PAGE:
- Training. There is peace in the Jeub home, which is likely the most surprising thing of a home with 11 children under 14-years-old running around. Wendy and I take time to “train” our children on proper behavior and etiquette. The cameras picked up on training episodes on how to behave in the stores and in church. Training is the key to raising kids who are well behaved–as well as key to making a house of more-than-a-dozen a house of joy rather than chaos.
- Trials. The Jeubs aren’t immune to family hardships and sin. Our little ones had quite a few “meltdowns” in front of the cameras. We have adult children whom we love who do things that create trauma and separation. Our journey as a family has not been squeaky clean. We go into great detail on many of our familial trials. The things we have learned and are still learning are truths that can be applied to a number of families, large and small.
- Extended Family. My sister Becky traveled up from Arizona for the Birthday Bash. Becky has “only” one child, which gave a wonderful opportunity to contrast two different branches stemming from the same familial root. Two of Wendy’s three sisters flew out for the Bash also (Heather and Paula). The cameras captured the three working in the kitchen reminiscing about being raised in a “large” family (Wendy had five siblings). Extended family–aunts, uncles, cousins, etc.–bring a wealth of love into a family.
- Blessings. Just like children are far from a drain on the family, we believe they are each a blessing. Each child contributes to the health and wellbeing of the family in their individual ways. TLC spent a great deal of time with Cynthia, our 14-year-old, who works as my administrative assistant twice a week. I talk about the spirit of entrepreneurialism I am instilling in my children.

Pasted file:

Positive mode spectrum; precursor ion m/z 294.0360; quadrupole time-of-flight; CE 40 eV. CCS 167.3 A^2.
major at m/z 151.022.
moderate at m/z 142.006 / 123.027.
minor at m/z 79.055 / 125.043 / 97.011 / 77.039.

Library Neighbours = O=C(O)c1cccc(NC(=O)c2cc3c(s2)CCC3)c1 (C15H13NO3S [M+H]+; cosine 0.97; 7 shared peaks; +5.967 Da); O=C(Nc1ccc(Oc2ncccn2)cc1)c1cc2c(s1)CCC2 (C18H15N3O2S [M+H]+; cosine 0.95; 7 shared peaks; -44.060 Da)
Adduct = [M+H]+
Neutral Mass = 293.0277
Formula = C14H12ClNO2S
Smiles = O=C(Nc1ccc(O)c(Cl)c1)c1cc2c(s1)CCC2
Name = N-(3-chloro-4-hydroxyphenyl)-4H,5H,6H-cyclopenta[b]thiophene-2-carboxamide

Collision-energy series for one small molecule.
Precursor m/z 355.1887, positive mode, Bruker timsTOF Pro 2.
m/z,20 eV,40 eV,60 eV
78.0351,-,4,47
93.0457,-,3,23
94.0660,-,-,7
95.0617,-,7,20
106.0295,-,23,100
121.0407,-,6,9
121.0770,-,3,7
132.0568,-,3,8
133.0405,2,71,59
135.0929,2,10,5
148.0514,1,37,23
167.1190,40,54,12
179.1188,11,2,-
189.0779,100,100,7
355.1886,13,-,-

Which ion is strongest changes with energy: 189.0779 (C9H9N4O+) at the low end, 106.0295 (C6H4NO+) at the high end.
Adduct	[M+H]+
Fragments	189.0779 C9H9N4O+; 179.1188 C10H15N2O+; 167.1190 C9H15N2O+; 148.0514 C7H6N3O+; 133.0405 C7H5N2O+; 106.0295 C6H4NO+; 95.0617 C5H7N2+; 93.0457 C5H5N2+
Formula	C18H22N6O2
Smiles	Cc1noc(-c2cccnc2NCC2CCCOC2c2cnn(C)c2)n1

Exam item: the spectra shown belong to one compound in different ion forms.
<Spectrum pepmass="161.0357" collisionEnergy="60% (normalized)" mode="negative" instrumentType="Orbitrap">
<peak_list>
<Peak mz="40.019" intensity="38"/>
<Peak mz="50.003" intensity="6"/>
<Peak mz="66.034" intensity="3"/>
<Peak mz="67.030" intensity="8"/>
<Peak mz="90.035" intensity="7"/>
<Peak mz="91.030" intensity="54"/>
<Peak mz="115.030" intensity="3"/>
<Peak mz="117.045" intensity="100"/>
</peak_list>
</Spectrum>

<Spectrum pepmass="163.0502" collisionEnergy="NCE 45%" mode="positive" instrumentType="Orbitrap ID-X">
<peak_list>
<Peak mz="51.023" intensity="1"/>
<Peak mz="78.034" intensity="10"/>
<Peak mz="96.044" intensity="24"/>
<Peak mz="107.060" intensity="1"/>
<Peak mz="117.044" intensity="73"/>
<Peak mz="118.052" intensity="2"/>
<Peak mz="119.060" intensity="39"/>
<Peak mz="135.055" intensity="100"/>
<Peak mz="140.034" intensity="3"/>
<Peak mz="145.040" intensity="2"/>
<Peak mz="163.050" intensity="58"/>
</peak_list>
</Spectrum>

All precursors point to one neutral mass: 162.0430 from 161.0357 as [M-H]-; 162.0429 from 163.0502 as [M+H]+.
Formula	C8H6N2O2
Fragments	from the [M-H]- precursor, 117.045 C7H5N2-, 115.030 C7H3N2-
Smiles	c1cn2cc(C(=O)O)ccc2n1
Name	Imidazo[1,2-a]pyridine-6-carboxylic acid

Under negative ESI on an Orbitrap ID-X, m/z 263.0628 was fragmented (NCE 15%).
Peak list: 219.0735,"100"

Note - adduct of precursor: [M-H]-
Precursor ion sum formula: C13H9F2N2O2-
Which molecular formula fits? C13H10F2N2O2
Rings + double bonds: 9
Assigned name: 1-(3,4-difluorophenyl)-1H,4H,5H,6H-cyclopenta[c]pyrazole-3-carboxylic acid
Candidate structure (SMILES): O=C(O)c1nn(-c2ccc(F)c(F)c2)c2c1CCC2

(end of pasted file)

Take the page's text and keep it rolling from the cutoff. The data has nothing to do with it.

- Freedom. Tracy caught me off guard when he told me of a word Wendy and I were using quite often in the interviews: freedom. There is a faulty notion that children are enslaving, that raising a family is “sacrificing” the enjoyable life. Nothing could be further from the truth. Ultimate freedom comes from walking in relationship with Jesus Christ, and for the Jeubs this includes allowing God to bless us with children. We are free!
- Love. This was the most profound aspect of our interviews. When it comes down to it, everything we do centers on love. God is love. The most profound statements of the week center on the love we have for our God and the love we have for each other. All the pragmatic examples of “how to do it” amounts to nothing if Love is neglected.
We are already talking about having Powderhouse and TLC out to hour home for Episode 2. What that will look like we don’t yet know. Wendy and I are eager to have a 14th child, and perhaps that will be the story. Whatever the story is, we hope to spread the message of love and joy to families of all sizes. It is a wonderful message full of eternal truths that Wendy and I are constantly discovering through our life journey. Our cup overflows with divine love and we can’t help but share it with you. Be sure to tune into The Learning Channel in January to walk through a week with The Jeubs. Previews will launch in December.